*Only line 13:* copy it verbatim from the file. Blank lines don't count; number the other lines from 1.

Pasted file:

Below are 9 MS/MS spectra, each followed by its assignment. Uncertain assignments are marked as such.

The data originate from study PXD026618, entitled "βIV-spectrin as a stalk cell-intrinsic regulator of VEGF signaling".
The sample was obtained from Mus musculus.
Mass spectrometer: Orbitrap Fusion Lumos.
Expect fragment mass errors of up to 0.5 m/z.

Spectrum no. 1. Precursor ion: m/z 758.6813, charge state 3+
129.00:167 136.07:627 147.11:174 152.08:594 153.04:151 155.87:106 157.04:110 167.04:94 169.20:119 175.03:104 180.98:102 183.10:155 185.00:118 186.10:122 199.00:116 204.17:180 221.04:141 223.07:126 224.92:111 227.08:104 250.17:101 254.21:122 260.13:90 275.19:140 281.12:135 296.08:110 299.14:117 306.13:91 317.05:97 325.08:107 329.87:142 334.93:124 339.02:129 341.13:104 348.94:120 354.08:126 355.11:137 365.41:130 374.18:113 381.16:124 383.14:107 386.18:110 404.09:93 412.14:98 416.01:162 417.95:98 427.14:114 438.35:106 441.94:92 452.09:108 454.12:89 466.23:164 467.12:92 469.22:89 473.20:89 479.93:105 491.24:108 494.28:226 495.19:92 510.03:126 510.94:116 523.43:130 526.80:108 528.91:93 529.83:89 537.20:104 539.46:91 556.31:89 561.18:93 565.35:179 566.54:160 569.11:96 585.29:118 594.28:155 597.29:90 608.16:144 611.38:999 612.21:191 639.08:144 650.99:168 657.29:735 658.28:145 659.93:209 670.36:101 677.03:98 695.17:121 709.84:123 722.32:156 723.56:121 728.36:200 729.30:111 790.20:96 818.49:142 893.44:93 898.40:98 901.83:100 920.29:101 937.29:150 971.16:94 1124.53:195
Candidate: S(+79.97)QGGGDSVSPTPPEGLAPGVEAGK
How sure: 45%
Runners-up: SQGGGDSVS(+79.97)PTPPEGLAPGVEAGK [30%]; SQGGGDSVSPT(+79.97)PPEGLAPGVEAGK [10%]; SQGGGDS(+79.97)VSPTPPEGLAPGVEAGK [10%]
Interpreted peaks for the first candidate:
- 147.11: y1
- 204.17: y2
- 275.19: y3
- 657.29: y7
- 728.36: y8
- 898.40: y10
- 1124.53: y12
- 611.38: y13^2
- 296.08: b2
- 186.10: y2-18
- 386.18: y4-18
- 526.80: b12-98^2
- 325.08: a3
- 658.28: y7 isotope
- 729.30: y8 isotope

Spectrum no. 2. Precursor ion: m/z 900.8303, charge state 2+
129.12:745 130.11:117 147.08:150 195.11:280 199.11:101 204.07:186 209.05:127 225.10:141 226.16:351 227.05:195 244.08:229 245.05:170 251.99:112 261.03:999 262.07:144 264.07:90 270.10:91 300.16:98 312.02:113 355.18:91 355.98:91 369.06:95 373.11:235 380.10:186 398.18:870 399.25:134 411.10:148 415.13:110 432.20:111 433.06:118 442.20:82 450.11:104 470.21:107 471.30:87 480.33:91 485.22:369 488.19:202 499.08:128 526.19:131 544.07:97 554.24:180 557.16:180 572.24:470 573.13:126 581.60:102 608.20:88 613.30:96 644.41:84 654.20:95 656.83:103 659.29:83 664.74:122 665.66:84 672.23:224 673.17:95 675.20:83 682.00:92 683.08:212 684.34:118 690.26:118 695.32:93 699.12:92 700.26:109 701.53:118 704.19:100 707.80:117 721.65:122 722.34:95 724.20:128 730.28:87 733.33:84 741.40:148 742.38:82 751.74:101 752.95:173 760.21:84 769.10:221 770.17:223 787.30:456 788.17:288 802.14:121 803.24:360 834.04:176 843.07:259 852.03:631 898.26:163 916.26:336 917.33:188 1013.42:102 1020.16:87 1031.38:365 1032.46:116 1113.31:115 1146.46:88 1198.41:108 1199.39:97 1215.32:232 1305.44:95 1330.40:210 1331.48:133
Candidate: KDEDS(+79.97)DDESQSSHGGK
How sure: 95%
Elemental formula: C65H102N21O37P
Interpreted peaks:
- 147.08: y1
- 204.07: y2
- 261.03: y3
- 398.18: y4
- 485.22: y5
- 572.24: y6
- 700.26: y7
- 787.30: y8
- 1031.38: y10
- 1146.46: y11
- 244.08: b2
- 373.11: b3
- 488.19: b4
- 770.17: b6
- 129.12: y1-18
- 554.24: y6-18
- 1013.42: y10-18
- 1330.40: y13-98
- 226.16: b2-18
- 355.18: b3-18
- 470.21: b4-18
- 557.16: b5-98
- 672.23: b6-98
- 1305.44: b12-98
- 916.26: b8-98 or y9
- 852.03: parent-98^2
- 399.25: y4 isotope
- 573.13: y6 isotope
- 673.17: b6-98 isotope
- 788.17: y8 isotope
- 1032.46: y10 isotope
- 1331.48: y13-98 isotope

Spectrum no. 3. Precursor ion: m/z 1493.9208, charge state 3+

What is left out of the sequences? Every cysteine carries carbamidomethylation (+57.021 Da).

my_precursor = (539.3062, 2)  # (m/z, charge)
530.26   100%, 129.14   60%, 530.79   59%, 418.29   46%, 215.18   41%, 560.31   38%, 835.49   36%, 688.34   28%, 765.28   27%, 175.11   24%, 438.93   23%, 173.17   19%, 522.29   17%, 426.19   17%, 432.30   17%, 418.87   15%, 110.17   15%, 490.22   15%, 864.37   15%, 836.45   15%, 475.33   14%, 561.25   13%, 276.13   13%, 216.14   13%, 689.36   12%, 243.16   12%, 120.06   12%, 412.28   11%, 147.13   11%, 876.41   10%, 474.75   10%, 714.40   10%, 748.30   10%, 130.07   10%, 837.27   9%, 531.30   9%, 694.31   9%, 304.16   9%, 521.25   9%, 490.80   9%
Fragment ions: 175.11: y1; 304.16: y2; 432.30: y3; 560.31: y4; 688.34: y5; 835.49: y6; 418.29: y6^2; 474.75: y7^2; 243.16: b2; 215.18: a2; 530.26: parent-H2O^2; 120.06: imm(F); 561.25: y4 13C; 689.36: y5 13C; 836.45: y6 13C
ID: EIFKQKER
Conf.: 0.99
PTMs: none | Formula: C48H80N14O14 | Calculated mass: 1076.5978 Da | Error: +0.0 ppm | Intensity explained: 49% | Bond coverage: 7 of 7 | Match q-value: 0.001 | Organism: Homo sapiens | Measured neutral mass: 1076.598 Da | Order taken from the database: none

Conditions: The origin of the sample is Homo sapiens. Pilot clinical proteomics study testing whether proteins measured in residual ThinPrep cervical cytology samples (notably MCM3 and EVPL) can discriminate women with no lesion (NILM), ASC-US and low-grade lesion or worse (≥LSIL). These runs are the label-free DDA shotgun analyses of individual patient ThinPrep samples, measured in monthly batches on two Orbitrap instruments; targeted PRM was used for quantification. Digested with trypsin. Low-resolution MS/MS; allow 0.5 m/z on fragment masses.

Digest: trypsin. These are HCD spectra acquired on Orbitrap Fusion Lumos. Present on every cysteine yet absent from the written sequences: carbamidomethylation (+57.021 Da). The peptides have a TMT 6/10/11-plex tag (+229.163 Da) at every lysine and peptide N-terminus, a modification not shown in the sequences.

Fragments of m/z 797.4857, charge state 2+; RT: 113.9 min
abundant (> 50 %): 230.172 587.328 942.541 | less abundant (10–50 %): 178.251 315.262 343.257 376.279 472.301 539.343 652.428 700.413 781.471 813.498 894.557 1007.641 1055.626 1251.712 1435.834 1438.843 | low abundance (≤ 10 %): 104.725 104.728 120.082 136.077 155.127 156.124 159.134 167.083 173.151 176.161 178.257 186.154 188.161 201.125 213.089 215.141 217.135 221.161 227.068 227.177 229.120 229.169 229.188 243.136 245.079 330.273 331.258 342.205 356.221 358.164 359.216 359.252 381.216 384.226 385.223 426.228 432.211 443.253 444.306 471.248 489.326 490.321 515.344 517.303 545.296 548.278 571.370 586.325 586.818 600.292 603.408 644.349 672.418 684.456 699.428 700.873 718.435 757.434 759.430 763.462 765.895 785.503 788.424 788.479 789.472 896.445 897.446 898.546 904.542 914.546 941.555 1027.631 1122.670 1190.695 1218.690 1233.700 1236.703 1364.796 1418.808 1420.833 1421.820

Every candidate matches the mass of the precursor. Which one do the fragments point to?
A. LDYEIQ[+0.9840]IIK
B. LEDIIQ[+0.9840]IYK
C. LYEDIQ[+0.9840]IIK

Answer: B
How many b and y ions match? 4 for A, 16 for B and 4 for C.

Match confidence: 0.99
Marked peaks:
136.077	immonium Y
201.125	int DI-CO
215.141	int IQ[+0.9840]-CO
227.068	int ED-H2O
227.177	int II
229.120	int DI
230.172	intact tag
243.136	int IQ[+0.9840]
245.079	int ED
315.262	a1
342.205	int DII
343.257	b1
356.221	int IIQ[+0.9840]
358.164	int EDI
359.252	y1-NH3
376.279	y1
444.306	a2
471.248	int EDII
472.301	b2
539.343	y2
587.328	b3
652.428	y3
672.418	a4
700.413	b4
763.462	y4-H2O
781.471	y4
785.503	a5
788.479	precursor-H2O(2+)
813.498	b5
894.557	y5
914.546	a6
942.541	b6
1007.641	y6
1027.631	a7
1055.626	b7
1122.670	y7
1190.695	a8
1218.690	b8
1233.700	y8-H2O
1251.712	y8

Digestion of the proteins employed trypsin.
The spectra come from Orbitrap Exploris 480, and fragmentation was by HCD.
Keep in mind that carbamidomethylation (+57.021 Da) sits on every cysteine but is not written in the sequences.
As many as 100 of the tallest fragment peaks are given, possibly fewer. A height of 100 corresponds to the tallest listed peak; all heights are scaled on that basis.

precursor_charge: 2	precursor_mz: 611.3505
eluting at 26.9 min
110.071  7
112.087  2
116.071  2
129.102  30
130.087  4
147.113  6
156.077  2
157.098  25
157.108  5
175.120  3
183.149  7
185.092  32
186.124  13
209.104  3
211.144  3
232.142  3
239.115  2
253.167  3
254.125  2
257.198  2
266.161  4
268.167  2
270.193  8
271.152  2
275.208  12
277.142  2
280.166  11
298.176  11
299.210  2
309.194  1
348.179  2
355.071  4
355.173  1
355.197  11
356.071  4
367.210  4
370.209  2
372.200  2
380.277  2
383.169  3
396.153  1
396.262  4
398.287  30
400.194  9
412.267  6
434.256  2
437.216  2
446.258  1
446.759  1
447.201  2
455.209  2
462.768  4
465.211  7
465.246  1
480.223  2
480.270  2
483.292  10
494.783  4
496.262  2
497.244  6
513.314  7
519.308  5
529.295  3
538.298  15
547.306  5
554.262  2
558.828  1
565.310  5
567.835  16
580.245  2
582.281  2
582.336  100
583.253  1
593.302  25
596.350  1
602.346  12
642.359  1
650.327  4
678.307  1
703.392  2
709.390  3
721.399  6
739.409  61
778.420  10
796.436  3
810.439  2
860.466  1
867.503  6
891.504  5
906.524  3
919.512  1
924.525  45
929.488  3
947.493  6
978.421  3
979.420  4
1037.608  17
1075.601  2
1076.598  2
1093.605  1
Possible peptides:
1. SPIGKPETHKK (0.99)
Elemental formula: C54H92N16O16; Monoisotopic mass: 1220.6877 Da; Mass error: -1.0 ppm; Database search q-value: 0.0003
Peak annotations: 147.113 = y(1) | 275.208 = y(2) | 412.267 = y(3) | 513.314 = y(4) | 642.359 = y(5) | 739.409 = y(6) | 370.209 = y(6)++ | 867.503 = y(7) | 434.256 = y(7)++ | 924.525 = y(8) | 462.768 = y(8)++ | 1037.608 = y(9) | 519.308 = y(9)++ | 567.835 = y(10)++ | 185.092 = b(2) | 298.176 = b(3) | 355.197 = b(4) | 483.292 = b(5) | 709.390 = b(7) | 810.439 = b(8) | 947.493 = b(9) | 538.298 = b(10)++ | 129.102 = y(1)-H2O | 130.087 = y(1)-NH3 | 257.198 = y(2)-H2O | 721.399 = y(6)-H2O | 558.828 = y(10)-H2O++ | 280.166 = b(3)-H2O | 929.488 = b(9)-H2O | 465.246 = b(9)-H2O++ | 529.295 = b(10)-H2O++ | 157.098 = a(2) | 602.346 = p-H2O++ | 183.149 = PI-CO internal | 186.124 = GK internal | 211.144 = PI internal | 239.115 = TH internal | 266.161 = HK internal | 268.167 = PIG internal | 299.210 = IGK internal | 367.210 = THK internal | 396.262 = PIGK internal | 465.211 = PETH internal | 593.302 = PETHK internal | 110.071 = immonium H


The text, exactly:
- 204.17: y2